Mobile apps collecting alarming amounts of data

Networks Asia staff
Networks Asia

More than half of mobile applications are collecting “alarming” quantities of data, a new study indicates.

Hewlett Packard Enterprise’s HPE mobile application security report 2016 analyzes scans of more than 36,000 iOS and Android mobile apps, and reveals the impact of increasing data collection.

As mobile applications become more prevalent in the work environment, it’s essential that organizations understand the security vulnerabilities of mobile applications and implement mobile security best practices and policies required to protect today’s digital enterprise. Adversaries are shifting their focus to mobile platforms, with more than 10,000 new Android threats discovered per day in 2015, and an iOS malware growth rate of more than 230%.

“Modern mobile applications are collecting, transmitting and storing a wide range of data that often is not necessary to the application’s function, and can cause significant financial and reputational damage if a vulnerability is exploited,” said Jason Schmitt, vice president and general manager, HPE Security Fortify at Hewlett Packard Enterprise.

“With attackers’ growing interest in mobile, it’s critical that developers build security into applications from the onset, and organizations take a proactive approach to data security to better protect both personal and corporate data.”

Not all apps need to track your location

A majority mobile applications track your location, but not all of them need to. More than 50% of the scanned applications accessed geolocation data. This can create serious privacy implications in the event of an attack, as an attacker can gain access to the physical location of otherwise anonymous, unsuspecting users.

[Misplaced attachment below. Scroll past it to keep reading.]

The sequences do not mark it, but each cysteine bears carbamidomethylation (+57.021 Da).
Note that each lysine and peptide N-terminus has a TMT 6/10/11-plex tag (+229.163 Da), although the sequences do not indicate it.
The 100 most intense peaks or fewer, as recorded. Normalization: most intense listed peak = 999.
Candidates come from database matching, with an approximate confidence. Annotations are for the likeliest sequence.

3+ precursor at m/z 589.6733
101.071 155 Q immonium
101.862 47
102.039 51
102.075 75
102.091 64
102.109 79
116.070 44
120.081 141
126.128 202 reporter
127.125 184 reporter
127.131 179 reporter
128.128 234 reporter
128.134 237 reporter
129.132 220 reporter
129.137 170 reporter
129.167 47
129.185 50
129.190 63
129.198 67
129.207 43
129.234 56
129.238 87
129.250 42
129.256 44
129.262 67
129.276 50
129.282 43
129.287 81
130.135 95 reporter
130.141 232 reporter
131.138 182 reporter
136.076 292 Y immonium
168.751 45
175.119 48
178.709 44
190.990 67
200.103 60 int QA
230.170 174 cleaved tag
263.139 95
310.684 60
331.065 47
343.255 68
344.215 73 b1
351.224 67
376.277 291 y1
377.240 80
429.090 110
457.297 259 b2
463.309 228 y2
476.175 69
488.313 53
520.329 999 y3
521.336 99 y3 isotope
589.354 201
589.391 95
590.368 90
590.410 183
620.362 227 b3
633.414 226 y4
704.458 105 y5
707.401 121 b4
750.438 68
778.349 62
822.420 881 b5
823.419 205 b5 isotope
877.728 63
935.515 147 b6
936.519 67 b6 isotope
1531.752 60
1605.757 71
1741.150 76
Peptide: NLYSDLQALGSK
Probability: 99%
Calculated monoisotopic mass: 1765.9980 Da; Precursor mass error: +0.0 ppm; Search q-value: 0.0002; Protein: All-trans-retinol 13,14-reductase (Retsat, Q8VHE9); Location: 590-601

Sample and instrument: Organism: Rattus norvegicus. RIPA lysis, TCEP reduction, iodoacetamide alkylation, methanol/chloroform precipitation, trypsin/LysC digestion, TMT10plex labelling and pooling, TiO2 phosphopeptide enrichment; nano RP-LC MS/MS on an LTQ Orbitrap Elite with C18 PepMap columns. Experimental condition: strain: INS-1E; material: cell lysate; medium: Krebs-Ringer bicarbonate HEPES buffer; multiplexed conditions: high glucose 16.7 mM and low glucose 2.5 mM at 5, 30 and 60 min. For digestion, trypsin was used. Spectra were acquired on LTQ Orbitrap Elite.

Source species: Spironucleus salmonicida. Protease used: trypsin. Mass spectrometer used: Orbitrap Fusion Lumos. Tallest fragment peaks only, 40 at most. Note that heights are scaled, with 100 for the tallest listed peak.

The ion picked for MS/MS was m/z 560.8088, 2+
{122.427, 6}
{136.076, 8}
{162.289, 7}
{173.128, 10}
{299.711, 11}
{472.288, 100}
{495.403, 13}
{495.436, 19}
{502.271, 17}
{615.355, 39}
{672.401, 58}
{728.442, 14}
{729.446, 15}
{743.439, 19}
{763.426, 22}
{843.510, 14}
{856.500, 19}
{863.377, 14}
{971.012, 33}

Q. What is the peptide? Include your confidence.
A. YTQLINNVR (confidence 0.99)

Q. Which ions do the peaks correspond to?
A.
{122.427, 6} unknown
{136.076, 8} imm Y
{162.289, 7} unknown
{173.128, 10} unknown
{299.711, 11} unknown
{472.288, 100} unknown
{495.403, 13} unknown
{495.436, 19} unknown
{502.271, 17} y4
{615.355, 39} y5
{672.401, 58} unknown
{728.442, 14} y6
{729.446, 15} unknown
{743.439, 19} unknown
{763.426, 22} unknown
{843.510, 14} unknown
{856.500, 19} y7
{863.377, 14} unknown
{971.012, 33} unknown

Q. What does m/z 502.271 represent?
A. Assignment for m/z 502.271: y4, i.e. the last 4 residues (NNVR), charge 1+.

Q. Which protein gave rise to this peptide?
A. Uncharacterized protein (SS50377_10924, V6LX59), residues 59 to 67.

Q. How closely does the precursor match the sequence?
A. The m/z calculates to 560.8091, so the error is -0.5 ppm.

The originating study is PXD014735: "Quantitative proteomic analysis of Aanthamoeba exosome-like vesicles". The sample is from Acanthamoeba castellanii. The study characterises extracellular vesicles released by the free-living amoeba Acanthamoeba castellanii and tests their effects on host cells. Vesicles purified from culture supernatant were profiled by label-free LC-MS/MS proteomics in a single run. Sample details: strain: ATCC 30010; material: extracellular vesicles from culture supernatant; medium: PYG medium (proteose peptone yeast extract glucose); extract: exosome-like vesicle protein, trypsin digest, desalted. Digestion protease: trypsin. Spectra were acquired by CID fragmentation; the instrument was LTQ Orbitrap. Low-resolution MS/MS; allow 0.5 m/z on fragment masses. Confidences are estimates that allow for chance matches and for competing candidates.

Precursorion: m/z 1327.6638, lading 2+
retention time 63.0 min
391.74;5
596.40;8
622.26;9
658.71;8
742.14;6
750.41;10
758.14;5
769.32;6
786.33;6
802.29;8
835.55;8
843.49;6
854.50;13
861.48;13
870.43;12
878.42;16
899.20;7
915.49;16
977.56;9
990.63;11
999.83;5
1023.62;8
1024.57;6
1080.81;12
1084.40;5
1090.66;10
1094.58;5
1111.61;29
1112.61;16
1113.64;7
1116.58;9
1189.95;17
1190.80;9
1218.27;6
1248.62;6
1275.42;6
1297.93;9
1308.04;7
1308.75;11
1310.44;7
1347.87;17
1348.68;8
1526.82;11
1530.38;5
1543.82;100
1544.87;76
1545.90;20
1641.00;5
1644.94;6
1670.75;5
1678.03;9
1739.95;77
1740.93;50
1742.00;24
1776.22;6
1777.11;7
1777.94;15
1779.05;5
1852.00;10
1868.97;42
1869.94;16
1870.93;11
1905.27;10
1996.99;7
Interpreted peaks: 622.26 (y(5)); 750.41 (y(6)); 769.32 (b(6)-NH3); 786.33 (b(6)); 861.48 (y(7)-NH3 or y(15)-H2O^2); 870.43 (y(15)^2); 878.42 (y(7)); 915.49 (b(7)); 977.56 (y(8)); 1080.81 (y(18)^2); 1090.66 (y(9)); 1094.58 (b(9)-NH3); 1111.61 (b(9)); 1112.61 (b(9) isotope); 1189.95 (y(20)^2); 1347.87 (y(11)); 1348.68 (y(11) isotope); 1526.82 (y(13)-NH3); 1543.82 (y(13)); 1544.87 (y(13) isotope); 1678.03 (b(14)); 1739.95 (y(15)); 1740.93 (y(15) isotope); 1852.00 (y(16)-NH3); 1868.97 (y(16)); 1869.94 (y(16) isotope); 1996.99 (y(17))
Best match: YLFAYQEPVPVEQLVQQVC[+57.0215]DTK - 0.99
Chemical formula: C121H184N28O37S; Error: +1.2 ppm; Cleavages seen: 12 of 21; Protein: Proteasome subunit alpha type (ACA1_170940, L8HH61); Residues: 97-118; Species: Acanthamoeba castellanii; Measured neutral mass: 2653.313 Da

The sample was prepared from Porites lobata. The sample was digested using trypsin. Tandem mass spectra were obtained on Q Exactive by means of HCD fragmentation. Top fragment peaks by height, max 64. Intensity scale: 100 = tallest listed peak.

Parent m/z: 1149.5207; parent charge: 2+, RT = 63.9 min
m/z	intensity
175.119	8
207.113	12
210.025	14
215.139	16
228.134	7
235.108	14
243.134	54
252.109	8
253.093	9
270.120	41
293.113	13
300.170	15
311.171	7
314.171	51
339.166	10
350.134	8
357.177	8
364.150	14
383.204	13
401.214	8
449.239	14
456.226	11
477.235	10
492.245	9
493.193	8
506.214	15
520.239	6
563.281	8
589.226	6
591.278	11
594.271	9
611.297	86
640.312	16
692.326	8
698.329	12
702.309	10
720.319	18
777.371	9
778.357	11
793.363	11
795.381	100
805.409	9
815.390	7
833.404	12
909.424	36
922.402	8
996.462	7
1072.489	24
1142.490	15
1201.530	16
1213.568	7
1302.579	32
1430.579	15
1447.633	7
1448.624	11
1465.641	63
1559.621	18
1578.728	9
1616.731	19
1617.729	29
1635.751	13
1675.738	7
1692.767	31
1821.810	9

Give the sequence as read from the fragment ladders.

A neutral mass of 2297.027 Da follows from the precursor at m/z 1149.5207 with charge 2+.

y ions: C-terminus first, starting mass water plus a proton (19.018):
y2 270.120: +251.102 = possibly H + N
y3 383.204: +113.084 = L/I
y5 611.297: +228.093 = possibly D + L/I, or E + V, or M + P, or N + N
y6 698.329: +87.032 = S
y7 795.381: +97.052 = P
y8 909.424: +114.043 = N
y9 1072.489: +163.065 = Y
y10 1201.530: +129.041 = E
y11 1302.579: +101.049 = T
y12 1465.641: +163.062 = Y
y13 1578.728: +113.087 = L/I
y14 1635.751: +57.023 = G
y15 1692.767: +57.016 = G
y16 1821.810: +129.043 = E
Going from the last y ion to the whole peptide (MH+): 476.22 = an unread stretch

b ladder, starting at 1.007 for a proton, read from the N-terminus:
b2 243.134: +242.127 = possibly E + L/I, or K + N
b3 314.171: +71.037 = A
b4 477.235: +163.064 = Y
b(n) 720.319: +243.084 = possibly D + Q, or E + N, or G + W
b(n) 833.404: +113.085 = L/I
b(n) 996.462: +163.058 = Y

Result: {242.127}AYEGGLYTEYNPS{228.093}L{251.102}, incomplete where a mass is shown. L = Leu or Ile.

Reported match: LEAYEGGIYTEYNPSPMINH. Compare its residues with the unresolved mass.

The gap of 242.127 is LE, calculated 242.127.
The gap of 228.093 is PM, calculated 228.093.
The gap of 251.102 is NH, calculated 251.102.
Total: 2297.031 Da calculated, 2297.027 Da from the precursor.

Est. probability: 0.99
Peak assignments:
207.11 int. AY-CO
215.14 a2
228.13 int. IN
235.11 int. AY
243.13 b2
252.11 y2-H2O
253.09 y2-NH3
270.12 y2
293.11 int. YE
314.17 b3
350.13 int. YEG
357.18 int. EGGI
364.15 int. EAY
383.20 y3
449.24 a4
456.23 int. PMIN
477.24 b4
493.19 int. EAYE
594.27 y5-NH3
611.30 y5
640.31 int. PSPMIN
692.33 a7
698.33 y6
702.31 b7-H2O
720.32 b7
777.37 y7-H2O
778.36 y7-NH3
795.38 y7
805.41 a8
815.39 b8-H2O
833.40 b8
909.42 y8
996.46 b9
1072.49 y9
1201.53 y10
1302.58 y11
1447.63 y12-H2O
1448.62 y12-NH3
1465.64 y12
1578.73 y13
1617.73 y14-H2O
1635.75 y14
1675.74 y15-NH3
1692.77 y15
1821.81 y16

While it makes sense for a traffic application to track location, the study found that more than 70% of education applications on iOS did as well. This is disturbing as education applications are often marketed towards children.

The report also found that calendar data was accessed by more than 40% of the iOS games and more than 50% of the iOS weather apps scanned. Calendar data can be particularly sensitive, detailing not just when business meetings take place, but also the topics and invitees.

Ad and analytics frameworks are commonplace in application development, with more than 60% of applications scanned using these frameworks. A framework that is misconfigured – or insecure to begin with – could be storing or transmitting a significant amount of highly specific and potentially sensitive data about users.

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